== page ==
Thoughful man with a question mark in a thought bubble. History of fentanyl

History of Fentanyl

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Fentanyl is in the news every day, but where did it come from? Why is it suddenly such a concern?

What is fentanyl?

Fentanyl is a synthetic opioid that is 50-100 times more potent than morphine. 

Pharmaceutical fentanyl

When it is produced for medical use, it is known as pharmaceutical fentanyl. This is prescribed under the brand names Actiq, Duragesic, and Sublimaze for severe pain, aftercare of surgery, and chronic pain. Analogs of fentanyl include carfentanil, furanylfentanyl, acetylfentanyl, and sufentanil. An analog is a drug that is functionally similar to another drug, even if they have different formulas. Pharmaceutical fentanyl comes in injectable shots, topical patches to be applied on the skin, nasal sprays, and oral lozenges.

Illicitly manufactured fentanyl

Fentanyl is commonly used as an illicit drug. Some of this is pharmaceutical fentanyl that is being misused or diverted, but most of it is illicitly manufactured fentanyl. Reportedly, street names for it include: Apace, China Girl, China Town, China White, Dance Fever, Great Bear, He-Man, Poison, and Tango & Cash. Illicit fentanyl is often sold in the form of pills or powder, and is often added to other drugs (whether the recipient knows it or not). 

Where did fentanyl come from?

Fentanyl was first created by Dr. Paul Janssen, a Belgian chemist, in 1960. It was originally developed as an intravenous anesthetic. In the late 1970s and early 1980s, fentanyl was used primarily as pain medication for cardiac and vascular surgeries. Over time other analogs of fentanyl were introduced. The potency can vary with each analog. In the late 1980s, Duragesic was created, a patch that is applied to the skin. It is primarily used for patients who experience chronic pain. It now comes in many generic forms. Since then, pharmaceutical fentanyl has been made into oral lozenges, sublingual tablets, and oral sprays.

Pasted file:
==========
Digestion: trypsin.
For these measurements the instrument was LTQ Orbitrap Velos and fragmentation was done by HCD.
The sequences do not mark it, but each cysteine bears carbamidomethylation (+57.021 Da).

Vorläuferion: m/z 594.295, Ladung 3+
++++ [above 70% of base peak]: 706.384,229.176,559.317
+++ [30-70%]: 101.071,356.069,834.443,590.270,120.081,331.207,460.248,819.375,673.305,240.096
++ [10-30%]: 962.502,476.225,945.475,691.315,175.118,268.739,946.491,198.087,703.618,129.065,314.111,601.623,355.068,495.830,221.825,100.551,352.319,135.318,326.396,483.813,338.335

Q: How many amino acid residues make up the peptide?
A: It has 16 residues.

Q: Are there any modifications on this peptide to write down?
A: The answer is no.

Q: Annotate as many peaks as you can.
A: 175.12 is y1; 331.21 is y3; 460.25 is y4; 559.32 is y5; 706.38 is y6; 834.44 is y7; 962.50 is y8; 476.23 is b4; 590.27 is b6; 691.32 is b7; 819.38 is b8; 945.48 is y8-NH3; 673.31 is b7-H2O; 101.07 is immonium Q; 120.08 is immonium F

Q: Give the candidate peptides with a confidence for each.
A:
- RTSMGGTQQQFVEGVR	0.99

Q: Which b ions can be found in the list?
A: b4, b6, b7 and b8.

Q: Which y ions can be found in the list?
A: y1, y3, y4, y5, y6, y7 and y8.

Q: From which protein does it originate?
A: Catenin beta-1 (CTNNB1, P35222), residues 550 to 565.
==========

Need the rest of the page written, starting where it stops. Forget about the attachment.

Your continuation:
The dangers of fentanyl

With the rising use of fentanyl in the medical field, there also came a rise in fentanyl misuse. The most potent analog is carfentanil, which is estimated to be 10,000 times more potent than morphine. 

Illicit fentanyl is primarily manufactured overseas and then trafficked into the United States. Trafficking primarily comes from Mexico and China. Illicit fentanyl comes in the form of sprays, powders, and pills. Illegal drug manufacturers often press powders into pill form that mimics prescription medication. The resemblance between these pills compared to the actual prescription is uncanny. This has led many people to overdose on fentanyl after taking what they thought was an illicitly obtained Vicodin or Xanax. 

Illicit fentanyl is also being found more and more frequently in other illegal drugs, such as heroin, methamphetamines, cocaine, and even marijuana. With the increase in drug-lacing, fentanyl-related overdoses and deaths have increased to all-time highs. It is an epidemic racing through the nation. The Centers for Disease Control (CDC), recorded that in 2021 an estimated 107,622 people died from an overdose. With the increase in fentanyl and its presence in other illicit drugs, it truly is a problem that we can’t afford to ignore. 

Harm reduction around fentanyl

There are some things that people who take drugs can do to reduce the risk of fentanyl. 

  • If you or people you know use drugs, you should always carry naloxone (Narcan). Ideally, carry multiple doses, as the effects of fentanyl can last longer than the effects of naloxone. 
  • Never use alone. If you don’t have anyone with you when you use, Neverusealone.com is available, and someone will stay on the phone with you while you use. 
  • Fentanyl test strips can help to determine if your supply is laced with fentanyl, so that you don’t take it unknowingly. 
  • And if you are ready to make a change in your substance use—whether that means quitting or cutting back—Workit Health (or another treatment program) can help.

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Chris McMullen is an advocate for the LGBT community, sexual assault awareness, and recovery. He uses his own experience, and wisdom as a platform to help others.

Any general advice posted on our blog, website, or app is for informational purposes only and is not intended to replace or substitute for any medical or other advice. Workit Health, Inc. and its affiliated professional entities make no representations or warranties and expressly disclaim any and all liability concerning any treatment, action by, or effect on any person following the general information offered or provided within or through the blog, website, or app. If you have specific concerns or a situation arises in which you require medical advice, you should consult with an appropriately trained and qualified medical services provider.